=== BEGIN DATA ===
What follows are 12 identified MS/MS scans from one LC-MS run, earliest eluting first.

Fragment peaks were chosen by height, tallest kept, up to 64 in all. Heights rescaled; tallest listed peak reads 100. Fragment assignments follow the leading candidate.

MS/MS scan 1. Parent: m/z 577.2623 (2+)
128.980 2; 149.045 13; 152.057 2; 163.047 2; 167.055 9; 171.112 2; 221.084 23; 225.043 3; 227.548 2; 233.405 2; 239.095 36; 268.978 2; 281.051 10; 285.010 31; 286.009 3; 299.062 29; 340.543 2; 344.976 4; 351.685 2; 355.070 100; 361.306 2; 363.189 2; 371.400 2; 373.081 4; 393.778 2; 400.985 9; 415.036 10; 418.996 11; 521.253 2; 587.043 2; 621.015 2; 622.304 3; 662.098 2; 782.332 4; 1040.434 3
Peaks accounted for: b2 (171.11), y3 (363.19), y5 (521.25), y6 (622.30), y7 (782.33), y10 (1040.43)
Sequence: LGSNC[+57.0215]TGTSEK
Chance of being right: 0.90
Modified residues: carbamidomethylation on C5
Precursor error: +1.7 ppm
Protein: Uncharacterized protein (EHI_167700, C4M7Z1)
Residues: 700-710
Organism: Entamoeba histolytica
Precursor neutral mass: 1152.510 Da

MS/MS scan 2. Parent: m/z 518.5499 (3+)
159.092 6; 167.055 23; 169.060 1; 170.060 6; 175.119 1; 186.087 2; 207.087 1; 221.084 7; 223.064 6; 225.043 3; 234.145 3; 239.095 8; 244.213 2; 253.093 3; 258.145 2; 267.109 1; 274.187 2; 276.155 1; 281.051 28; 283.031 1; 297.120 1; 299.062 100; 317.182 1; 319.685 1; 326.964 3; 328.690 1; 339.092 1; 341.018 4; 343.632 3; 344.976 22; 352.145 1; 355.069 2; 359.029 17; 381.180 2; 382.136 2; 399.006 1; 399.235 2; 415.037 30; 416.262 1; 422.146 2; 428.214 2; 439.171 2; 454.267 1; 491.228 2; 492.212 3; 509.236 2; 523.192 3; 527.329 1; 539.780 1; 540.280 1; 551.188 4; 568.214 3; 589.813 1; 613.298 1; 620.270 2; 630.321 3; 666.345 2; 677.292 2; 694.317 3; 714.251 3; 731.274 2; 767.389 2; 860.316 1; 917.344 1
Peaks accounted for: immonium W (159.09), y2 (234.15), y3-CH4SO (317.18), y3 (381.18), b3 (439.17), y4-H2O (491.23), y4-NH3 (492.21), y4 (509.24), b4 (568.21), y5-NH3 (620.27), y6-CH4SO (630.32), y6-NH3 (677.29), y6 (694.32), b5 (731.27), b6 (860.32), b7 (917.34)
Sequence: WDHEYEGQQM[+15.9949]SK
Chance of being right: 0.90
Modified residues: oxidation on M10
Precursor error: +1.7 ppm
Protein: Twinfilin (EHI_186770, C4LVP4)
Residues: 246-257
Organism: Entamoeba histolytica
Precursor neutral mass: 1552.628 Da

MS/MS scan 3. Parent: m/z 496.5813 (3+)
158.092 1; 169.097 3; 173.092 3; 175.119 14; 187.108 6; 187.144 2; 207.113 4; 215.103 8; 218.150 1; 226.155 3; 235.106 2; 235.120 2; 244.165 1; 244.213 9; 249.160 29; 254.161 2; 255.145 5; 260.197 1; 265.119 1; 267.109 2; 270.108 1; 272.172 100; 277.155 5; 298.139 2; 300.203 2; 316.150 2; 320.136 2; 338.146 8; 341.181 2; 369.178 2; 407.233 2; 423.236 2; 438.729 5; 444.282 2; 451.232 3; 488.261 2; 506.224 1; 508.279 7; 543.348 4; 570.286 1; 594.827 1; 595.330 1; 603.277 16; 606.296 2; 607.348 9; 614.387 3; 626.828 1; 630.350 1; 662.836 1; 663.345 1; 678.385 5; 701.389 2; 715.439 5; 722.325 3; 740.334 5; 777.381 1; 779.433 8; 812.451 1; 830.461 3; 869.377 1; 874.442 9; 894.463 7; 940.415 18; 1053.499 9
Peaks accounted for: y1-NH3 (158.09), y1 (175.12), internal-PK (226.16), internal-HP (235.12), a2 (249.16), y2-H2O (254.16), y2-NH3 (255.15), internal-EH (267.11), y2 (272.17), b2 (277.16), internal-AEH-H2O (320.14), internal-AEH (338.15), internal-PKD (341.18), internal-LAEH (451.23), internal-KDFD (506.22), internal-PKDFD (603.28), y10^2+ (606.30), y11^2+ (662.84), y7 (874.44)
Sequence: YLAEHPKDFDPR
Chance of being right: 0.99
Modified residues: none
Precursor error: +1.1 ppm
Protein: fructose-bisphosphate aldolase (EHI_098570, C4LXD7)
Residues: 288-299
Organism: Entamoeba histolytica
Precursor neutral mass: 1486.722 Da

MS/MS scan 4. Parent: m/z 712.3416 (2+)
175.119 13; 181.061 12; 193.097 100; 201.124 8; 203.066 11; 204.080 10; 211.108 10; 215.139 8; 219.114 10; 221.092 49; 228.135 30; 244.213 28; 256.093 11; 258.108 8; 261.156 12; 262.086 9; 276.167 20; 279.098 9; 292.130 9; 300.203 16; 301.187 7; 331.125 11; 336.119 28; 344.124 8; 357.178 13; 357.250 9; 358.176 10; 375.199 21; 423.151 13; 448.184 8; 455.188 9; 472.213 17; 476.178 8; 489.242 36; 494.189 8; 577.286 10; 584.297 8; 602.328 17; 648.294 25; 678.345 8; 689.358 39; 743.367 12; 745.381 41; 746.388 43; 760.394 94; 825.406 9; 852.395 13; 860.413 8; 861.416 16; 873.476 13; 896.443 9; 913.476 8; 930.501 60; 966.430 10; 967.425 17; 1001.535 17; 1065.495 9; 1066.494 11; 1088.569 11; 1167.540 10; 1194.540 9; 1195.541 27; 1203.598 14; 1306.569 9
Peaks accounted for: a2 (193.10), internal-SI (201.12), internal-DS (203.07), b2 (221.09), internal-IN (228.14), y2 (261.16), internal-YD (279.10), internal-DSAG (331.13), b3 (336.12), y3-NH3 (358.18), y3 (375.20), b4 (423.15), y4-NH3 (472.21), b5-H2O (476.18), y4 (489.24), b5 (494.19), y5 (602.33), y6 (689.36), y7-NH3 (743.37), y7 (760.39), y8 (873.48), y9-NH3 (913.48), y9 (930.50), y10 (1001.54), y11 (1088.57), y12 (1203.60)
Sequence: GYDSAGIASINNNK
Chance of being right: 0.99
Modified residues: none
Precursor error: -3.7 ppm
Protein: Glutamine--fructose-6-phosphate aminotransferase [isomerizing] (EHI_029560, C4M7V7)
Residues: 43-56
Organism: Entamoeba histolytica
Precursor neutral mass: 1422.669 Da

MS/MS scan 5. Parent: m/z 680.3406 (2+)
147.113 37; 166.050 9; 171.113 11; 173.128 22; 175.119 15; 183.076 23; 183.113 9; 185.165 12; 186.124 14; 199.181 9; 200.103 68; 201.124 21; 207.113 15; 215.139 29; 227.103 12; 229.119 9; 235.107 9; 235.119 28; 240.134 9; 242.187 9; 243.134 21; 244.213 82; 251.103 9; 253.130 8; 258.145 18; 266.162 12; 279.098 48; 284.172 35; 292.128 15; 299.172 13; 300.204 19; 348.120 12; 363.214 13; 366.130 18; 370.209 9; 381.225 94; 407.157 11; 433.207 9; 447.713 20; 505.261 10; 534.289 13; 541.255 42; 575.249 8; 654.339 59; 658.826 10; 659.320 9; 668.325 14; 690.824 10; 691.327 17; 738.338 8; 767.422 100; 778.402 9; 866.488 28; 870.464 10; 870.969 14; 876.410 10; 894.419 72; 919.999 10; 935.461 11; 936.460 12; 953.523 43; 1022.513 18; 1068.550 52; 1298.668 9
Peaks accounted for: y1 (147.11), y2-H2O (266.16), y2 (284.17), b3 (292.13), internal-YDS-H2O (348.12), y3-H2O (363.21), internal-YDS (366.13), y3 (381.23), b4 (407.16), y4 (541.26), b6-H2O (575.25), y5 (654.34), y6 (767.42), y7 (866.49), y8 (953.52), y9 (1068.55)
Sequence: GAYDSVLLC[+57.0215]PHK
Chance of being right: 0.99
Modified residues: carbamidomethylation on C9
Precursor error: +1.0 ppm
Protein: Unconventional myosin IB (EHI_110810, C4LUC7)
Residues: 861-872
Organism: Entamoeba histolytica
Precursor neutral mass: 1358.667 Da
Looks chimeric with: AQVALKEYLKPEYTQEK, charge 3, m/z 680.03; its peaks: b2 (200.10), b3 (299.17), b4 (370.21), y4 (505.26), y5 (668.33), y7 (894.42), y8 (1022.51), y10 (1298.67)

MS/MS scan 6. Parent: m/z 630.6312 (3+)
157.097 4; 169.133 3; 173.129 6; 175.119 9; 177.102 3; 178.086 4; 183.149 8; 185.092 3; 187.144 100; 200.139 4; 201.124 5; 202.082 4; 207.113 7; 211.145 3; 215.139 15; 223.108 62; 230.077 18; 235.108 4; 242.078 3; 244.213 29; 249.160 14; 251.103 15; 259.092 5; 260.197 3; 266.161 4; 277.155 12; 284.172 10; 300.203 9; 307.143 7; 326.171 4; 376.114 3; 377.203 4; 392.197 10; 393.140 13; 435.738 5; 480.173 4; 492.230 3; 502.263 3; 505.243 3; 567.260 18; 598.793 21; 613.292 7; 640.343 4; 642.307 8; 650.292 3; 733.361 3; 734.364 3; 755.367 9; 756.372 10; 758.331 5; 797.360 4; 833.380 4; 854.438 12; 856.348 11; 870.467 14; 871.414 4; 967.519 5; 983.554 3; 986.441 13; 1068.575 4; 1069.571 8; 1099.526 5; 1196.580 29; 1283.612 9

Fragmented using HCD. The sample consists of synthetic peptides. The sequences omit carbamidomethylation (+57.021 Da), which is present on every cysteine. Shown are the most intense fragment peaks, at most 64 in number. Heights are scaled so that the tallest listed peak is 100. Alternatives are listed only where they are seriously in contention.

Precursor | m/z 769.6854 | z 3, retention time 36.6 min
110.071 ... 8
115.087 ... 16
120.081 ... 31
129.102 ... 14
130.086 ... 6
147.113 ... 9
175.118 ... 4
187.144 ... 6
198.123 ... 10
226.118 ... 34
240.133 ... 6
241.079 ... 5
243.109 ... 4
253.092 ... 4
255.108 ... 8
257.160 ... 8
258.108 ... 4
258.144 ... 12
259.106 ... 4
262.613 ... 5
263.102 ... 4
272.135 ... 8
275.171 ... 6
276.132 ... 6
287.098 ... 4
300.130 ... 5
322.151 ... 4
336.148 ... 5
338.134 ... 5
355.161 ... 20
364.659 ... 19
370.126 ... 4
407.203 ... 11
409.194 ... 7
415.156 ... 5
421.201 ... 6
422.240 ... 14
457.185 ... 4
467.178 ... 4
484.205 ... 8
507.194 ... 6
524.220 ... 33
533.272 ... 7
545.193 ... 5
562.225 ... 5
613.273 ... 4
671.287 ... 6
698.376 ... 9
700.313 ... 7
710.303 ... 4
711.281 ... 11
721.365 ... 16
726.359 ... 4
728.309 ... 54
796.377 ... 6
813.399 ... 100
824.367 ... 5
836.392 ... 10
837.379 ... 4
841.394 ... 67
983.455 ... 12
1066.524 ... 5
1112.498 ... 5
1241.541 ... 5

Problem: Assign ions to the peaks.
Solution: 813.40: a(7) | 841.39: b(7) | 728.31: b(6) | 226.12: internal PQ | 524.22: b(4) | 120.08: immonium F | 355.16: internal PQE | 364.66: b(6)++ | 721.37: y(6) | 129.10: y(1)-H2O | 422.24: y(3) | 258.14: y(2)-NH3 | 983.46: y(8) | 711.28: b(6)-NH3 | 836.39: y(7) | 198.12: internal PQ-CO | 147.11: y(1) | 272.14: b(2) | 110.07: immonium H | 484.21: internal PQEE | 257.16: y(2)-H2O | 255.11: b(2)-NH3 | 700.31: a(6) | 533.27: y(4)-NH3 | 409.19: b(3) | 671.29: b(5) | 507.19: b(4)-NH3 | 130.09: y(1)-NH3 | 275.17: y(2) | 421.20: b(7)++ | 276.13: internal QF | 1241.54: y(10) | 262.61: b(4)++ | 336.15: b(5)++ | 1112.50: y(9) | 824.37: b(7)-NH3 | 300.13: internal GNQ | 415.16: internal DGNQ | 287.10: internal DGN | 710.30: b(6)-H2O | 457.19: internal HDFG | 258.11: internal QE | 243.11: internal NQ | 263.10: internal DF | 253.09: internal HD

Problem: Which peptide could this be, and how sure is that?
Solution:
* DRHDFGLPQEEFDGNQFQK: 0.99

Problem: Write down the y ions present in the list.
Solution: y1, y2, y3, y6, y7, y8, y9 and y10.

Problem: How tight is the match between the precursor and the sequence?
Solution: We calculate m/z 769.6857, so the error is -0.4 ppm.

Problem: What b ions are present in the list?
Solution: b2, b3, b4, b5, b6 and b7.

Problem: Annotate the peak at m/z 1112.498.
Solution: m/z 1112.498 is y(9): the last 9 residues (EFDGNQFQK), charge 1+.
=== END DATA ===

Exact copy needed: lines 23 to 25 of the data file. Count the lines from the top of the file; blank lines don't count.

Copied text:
Organism: Entamoeba histolytica
Precursor neutral mass: 1552.628 Da

MS/MS scan 3. Parent: m/z 496.5813 (3+)